Or there was Pearl Arrendondo, “From Gangland Daughter, to Star Teacher” who grew up a gang princess in a poor LA county school with a gang kingpin father. She was sent to the “other” side of town to go to school because her Momma wanted more. When there her teachers gave up on her because she had an attitude. She ended up getting into Pepperdine University and began to teach herself and went back to her poor school and decided to change lives. She couldn’t change them as much as she wanted so she began a school of her own. A school whose concept is not all that different than my own that focuses solely on rigor and relevance with a side of teachers who care. The bold statement they make though that I found intriguing was that for teachers they are only afforded one year contracts. This is pretty common practice I believe. But the unique part about their contracts is there is no guaranteed renewal. For most schools, as I understand it, it is common practice to continue contracts unless something changes in funding or attendance numbers. That isn’t the case for her school. You the kids don’t like you, you don’t come back. I don’t mean they are running it and all get a say. But the overall environment runs itself.
Then there was Ramsay Musallam, “3 Rules to Spark Learning” who is a Chemistry teacher who realized teaching in the traditional manner he had in the passed no longer worked after a serious health condition. He said what I often think which is to not always get on the bandwagon with all the new educational trends, but to foster the love of curiosity that students naturally have and to let their questions drive you. His talk very much agreed with the very first one I listened too.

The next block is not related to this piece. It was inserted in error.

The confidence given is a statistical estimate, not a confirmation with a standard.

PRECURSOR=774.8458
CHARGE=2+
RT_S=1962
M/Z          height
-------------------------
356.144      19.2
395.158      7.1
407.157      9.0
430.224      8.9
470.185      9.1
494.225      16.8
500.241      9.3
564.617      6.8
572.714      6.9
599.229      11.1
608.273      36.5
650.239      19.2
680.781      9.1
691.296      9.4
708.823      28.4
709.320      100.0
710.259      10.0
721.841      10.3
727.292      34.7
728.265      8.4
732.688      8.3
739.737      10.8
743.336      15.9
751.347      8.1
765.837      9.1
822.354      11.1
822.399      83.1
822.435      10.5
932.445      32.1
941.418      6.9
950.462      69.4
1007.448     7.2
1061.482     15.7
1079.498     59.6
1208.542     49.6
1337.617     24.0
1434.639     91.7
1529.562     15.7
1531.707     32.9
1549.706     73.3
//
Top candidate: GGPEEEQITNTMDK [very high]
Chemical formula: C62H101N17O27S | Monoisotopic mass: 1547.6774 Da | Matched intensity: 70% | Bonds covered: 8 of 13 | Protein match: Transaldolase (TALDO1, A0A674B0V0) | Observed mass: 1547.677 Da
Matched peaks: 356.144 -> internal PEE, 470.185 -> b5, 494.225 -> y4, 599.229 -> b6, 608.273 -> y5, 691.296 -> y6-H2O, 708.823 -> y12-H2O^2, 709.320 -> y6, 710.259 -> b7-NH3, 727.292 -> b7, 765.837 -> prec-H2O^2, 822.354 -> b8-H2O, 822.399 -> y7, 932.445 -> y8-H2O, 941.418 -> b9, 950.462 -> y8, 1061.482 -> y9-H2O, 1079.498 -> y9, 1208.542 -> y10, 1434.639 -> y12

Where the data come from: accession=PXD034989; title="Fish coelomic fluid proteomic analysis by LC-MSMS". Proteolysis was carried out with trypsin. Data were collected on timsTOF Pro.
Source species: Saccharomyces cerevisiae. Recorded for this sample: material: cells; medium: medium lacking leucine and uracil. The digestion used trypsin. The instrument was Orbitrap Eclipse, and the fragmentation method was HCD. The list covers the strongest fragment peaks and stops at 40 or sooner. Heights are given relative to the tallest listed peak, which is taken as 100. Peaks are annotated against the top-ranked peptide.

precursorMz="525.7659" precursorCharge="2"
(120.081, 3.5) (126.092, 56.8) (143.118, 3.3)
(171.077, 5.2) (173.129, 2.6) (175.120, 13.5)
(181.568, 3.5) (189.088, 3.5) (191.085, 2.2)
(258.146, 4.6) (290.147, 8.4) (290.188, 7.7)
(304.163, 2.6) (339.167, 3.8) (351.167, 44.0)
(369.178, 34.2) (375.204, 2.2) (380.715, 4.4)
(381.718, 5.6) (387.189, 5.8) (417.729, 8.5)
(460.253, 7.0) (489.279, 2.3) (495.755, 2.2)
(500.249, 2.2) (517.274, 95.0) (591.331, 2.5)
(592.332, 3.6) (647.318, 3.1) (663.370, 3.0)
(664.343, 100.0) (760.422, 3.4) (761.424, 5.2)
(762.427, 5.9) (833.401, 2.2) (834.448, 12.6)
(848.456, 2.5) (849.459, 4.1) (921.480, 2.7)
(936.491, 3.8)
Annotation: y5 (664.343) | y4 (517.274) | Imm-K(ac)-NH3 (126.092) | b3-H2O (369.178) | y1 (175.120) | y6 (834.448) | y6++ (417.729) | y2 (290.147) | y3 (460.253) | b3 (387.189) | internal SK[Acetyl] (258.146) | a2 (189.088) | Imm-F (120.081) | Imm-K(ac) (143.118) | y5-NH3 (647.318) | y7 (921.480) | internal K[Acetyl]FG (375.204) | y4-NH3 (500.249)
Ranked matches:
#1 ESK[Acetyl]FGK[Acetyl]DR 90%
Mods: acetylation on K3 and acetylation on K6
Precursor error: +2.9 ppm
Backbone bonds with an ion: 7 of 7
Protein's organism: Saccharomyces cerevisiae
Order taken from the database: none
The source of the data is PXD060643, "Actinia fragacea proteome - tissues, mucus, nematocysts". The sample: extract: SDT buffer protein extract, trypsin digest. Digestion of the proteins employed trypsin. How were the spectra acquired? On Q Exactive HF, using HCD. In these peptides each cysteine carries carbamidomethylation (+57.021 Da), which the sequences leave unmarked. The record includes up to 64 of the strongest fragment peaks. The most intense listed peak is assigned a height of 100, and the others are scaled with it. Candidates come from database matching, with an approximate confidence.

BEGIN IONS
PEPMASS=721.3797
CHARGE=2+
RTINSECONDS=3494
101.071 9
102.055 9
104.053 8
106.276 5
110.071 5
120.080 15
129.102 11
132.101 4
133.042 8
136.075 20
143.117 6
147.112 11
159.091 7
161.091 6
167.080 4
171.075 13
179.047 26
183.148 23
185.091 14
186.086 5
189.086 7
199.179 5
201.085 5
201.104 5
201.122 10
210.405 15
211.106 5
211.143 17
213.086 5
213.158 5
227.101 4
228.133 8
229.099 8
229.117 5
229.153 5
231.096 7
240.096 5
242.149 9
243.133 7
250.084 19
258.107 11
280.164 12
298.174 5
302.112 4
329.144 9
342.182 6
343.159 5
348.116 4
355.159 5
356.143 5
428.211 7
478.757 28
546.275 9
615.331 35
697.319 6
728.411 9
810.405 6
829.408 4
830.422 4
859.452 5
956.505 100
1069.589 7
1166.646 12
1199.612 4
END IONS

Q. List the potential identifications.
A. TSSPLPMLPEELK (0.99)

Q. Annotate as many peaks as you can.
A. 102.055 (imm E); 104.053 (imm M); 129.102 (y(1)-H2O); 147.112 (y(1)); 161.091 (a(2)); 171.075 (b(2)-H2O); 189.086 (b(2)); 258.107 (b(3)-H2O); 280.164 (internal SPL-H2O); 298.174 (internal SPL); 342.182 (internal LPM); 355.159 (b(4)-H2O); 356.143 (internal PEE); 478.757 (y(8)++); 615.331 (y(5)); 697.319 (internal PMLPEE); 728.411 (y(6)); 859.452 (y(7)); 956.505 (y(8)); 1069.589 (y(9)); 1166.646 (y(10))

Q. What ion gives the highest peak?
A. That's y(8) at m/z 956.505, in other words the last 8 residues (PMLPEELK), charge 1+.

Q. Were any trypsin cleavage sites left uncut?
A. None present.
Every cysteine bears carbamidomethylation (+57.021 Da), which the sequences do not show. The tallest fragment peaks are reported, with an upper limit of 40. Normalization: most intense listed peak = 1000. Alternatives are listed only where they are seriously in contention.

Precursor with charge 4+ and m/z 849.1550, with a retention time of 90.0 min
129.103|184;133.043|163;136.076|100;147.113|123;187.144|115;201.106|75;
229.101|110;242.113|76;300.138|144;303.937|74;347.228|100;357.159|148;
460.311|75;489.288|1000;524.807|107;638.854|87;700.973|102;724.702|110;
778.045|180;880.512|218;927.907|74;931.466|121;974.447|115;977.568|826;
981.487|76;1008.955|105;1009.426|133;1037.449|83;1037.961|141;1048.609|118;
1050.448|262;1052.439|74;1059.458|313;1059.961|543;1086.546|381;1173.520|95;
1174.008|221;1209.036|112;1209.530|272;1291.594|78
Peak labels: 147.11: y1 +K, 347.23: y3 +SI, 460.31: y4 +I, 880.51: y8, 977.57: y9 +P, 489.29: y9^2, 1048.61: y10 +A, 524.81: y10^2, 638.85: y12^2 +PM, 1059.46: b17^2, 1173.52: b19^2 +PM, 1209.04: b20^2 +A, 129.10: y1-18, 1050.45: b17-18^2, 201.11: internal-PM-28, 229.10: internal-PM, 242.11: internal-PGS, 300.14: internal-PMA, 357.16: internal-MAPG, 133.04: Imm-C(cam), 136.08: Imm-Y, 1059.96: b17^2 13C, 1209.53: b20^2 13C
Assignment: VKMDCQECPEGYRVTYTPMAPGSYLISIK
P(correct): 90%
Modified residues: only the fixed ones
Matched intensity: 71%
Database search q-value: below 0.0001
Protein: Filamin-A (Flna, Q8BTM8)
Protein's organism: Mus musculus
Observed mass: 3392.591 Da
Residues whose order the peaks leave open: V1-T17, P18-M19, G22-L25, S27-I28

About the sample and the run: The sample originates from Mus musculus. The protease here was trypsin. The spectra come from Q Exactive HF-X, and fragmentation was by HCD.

But last but not least was my most favorite of all. This one had me in tears because this woman spoke to my soul. Linda Cliatt-Wayman’s “How to Fix a Broken School” touched me so much. This one is probably the one I will take away the most from all of them today. I don’t believe my school is broken, in fact, I think my school fixes what has been broken. That is why I teach there
and that is why I teach. I loved, loved, loved her three pillars of success.
- If you are gonna lead, then lead!
- So what, now what?
- If no one told you they love you today, I love you and I will tomorrow too.
I believe I have been living these since the first moment I stepped into the classroom. Her proclamation that the only way to be a educational leader is to hold your students and those around you to high expectations with nonnegotiables. Things you are not willing to bend on with perseverance, dedication, showing up and doing your best. She has turned around numerous schools from literally down into the ground about to be closed schools to amazing schools making lives different. You can hear 100000 speeches like this in a day and often they can’t back them up, but she did. She backed them up with success stories and data. Proof is in the pudding that kids want to succeed you just have to give them the environment to do so. It is our job to create it. Then let them thrive in it.
If all of that didn’t convince you that she has an amazing message, the passion with which she spoke and the lumps continuously in her throat are the non-verbal ques that she isn’t just talk. She is action.
Needless to say I recommend that you watch a TED talk even if it isn’t about education. They literally have topics that span any interest. It is technologies answer to self help books.